Portugal, like most European countries, has a long and deep-rooted wine culture and tradition. Known for its delicious port wine, the wonderfully temperate climate and diverse landscape are also conducive to growing a variety of unique and exceptional grapes. Today, Portugal's vibrant wine industry has become a major competitor on the world stage.
Portugal has a large array of native varietals, producing an abundant variety of different wines. The wide array of Portuguese grape varietals contributes as significantly as the soil and climate to wine differentiation.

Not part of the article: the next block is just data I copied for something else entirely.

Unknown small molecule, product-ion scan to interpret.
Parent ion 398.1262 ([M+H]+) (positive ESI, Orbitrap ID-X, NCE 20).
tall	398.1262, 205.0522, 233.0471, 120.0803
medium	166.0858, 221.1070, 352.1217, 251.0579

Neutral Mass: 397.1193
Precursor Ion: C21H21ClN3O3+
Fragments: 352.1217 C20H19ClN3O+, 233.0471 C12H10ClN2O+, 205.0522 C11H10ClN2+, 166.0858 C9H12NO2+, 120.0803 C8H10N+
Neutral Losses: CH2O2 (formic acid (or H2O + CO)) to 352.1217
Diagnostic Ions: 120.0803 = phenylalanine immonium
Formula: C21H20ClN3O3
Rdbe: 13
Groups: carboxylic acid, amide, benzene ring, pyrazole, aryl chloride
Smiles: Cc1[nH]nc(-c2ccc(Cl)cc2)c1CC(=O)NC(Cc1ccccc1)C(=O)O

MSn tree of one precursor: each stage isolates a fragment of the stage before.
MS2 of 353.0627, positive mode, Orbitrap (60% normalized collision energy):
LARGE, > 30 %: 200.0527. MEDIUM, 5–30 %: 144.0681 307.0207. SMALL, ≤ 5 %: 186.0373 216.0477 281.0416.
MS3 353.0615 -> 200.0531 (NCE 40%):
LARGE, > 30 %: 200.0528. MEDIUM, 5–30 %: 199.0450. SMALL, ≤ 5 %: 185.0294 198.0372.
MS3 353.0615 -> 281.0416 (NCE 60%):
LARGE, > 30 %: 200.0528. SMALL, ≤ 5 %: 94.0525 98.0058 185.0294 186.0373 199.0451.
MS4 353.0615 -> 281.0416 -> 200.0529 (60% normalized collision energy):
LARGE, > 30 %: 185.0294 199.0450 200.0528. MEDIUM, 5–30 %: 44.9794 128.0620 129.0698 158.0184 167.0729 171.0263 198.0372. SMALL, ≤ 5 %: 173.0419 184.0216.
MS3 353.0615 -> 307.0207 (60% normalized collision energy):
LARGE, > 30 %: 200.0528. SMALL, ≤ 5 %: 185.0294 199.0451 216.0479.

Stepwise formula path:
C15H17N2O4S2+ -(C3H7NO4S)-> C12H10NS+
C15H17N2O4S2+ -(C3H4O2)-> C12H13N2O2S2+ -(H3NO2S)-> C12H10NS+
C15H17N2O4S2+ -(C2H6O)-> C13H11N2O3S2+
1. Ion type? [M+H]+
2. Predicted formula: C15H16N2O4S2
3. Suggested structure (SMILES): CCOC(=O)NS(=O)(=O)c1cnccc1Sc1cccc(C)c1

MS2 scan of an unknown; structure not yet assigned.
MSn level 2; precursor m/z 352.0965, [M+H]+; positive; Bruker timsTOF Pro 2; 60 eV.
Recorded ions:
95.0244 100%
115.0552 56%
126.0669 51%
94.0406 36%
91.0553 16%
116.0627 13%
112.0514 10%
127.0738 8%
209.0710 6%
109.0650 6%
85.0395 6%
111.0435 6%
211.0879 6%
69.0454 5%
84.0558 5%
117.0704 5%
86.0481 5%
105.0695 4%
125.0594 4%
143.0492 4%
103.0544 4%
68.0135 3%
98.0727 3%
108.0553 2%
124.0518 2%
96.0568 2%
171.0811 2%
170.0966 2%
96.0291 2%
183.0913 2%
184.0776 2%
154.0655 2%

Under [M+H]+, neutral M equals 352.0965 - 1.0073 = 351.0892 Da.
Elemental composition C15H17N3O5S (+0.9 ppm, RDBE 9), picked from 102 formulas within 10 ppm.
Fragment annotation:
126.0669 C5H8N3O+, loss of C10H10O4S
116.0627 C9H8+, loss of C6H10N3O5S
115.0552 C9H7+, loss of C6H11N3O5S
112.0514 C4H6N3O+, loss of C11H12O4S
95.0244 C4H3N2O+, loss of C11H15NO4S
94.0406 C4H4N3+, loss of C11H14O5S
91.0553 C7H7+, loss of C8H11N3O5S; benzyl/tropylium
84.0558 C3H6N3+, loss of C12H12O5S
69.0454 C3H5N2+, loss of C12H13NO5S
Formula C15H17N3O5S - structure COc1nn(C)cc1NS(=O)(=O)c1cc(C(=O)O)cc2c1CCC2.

Minho is the largest Portuguese wine region and is located in the northwest of Portugal, bounded on the north by the Minho River and on the west by the Atlantic Ocean. In Minho, the lively and fresh wines are characteristic of the appellations of origin Vinho Verde (DOC) and Minho (VR).
The Dão region is located in the Beira Alta, in north-central Portugal, and is sheltered from the winds by the mountains of Caramulo, Montemuro, Buçaco and Estrela. The vineyards are located between 400 and 700 metres above sea level, on plateaus of shallow schist and granite soils, where pine forests abound, producing full-bodied wines with a great capacity for bottle ageing. The Dão's continental-influenced climate is extreme, with cold, rainy winters and hot, dry summers.